Content of the material
- What is email etiquette?
- 2. Use a professional email address
- 4. Include a signature block
- 7. Limit back-and-forth exchanges
- 18. Never send an email without proofreading it
- 1. Write a clear subject line
- 4. Understand the To and CC fields
- Never Expose the Email Address of Your Subscribers
- 6. Be wary of excessive exclamation points
- 12. Double-check that you’ve selected the correct recipient
- Avoid cross-posting
- Keep Discussions On-List
- Job postings
- Reviews request
- Conclusion: email etiquette can affect your professional future
What is email etiquette?
Email etiquette is the socially appropriate code for greetings, salutations, titles, pronouns, tone of voice when writing an email. This code is meant to convey courtesy and goodwill. Professional email etiquette rules are rooted in the social context in which the email is composed. So, they may change significantly across industries, social circles, and cultures.
At its core, email etiquette is simply email-courtesy. Professional email etiquette is about making your recipients feel comfortable by making them feel valued and respected. This means going the extra mile to make your message clear and concise, which respects the other person’s time and attention span. In a highly hierarchical setting etiquette would also mean acknowledging the recipient’s status and achievements.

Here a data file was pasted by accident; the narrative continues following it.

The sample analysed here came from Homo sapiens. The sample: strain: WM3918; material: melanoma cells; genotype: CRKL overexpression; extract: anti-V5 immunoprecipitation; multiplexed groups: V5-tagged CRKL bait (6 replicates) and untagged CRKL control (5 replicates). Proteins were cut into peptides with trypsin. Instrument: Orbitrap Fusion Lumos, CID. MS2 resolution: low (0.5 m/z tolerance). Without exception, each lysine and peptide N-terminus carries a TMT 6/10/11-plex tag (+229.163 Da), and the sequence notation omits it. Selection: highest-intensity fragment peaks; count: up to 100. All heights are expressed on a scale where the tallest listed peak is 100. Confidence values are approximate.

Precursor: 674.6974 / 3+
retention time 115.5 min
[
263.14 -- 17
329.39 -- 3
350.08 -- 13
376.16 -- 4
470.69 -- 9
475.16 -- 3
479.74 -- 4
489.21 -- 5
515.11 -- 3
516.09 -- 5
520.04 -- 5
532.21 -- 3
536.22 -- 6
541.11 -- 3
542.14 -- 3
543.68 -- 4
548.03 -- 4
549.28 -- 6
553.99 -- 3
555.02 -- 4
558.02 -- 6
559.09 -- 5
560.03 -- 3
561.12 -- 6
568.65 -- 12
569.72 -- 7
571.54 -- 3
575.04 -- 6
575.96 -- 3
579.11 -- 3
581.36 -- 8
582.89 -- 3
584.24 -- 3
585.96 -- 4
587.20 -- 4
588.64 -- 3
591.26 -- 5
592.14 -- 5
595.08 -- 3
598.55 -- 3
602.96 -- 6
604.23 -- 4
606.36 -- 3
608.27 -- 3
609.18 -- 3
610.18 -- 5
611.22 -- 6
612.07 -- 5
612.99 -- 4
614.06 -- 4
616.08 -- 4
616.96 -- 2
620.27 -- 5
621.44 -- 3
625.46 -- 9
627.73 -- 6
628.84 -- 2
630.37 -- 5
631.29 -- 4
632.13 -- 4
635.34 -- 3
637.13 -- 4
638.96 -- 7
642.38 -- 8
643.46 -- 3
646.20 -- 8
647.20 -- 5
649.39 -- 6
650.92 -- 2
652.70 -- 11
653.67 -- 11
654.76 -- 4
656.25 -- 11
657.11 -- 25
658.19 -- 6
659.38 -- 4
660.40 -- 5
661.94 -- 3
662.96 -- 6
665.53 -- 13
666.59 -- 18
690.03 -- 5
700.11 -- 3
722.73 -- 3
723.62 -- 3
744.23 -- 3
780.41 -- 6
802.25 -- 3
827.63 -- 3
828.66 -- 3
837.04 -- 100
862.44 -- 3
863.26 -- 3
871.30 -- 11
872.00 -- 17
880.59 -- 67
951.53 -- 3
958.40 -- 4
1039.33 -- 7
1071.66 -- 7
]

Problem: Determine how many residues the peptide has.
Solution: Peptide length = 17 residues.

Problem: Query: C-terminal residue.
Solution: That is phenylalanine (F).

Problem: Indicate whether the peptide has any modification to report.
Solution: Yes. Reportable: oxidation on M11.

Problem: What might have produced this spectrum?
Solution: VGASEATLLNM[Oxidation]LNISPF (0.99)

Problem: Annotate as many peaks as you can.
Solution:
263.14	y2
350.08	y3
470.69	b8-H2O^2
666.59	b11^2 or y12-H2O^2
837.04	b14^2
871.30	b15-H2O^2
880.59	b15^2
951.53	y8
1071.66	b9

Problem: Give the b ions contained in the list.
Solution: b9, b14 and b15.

2. Use a professional email address
Obviously, having your emails deleted is the last thing you want. One of the best ways to ensure that doesn’t happen is to avoid using a non-branded or nondescript address.
If you are representing a company, you should always use the email address your company has provided for you. This instantly makes you look more credible and improves email deliverability substantially. Therefore, be prudent about choosing your professional email address.
However, if you are using a private email address (whether you are a freelancer, or just prefer to use it) you should really be careful when selecting your handle.
If you are engaged in B2B marketing, your business email address should always convey your name in order for the recipient to know where it came from and who they should reply to.
4. Include a signature block